Up in the city I had gotten used to being an outsider. The people have a name that they yell whenever they see a foreigner. Every time I am on a motorbike, or even walking, all the children will yell “Foté Foté,” which translates to “white person white person,” and since not many foreigners come to this part of Africa, well, they all run to the side of the road to see who the person is and what they look like. There have even been instances in the market where children will pretend to drop something so that they can touch my feet, or they will reach out and touch my arm or hands. But here in the village the children were more accepting, but also very shy.
“Okay, I can totally do this. Yep. Just a bridge, that is handmade, and could possible break with just enough weight, and then I will fall into the huge river flowing underneath me. Yep! Totally got this. It has at least 2 layers of branches! Got this!”
Everything makes perfect sense, yet it all makes no sense at all. I was so mentally prepared coming to Africa, so why was I nervous now? Of all the times for my mind to be pondering so many things at once, why is it that it happens when I finally get to meet the people I will be working with?
“No worries though. God has got me. If He can create this world, He can surely hold up this bridge so that I can meet his children that need guidance.”
After crossing the man-made bridge, we walked to the village. It wasn’t much further considering we had just traveled about 4 miles already. When we arrived at the village, the chief was there to greet us. He invited us into his home and provided us seats so that we could sit and talk with him. Thankfully, since I do not know how to speak Susu yet, a translator came with us. We introduced ourselves and explained that we have been thinking of their village, and that we would like to come once a week to provide medical assistance to those who needed help if they would like us to. The chief was so excited and pleased, that he said he would go and speak with the 8 or 9 villages surrounding his. Though he wasn’t sure if they would accept our help, he said that his village would be more than happy to accept our help.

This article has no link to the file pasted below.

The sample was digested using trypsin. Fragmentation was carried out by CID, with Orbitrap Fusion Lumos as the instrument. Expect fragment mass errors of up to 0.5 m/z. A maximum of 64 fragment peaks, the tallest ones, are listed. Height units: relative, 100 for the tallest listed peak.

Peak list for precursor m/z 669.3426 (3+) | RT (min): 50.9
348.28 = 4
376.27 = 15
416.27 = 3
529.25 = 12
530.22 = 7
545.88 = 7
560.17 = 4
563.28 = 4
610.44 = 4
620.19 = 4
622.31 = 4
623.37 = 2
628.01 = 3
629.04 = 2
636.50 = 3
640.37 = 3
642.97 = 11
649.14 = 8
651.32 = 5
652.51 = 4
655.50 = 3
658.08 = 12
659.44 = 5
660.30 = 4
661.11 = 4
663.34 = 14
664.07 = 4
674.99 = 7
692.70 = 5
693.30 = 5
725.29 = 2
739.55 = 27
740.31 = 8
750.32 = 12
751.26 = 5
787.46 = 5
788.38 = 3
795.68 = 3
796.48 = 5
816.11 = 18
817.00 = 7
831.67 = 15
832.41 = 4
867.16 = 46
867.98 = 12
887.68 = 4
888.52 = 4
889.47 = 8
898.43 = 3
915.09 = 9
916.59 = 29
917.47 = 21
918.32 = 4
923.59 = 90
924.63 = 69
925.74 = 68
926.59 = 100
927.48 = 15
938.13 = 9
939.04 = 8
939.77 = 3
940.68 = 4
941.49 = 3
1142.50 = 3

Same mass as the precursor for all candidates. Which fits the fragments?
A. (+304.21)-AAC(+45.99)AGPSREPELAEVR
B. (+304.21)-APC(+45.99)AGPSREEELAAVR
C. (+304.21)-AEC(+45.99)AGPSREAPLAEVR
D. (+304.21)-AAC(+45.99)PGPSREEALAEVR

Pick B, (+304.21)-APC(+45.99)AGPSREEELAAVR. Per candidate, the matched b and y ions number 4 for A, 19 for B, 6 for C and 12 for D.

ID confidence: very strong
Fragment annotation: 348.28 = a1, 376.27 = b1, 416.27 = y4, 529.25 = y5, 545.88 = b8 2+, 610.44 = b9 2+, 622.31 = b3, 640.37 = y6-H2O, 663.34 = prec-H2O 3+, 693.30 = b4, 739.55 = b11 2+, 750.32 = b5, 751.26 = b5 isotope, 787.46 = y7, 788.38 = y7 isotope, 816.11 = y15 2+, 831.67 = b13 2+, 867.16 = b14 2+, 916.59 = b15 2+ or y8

As our conversation went on, more and more people started to come up to his door and ask to sit down and listen. I noticed that most of the children hid behind their elders and just stared at me. It makes since that they would stare considering that they had probably never seen a white person before.
After we talked more logistics of what would happen if they chose to accept our help, the chief showed us his village. The village is quite small and very close together. All the houses are made of packed dirt and steel roofs. There were also some huts that were round and had straw roofing. We walked around where they would eventually like to build a school. At the site they chose, children from the neighboring villages would be able to walk everyday to get an education, where right now, they had no way of receiving education unless they walked to the city, which at the end of the day would be exhausting since it would be an 8-mile trek round trip.
We ended the tour by going back to the chief’s house, where they had prepared some food for us. Here in Africa they have peppers, but they are very small and very spicy. I had to eat slowly since I could feel my tongue and lips burning! After we finished the food, we set out to go back home. We went back to the village that we had passed through on the way to Frifria and grabbed our motor taxi to head back.
After the journey home, I realized that God had already been preparing the way and the hearts of the people. Even if the chief didn’t know whether we were going to be accepted by the other villages or not, he stated that his village was so open to receive our help. Surely the Holy Spirit has been working in their hearts way before we even got there. Maranatha! Maranatha! Jésus reviens bientôt!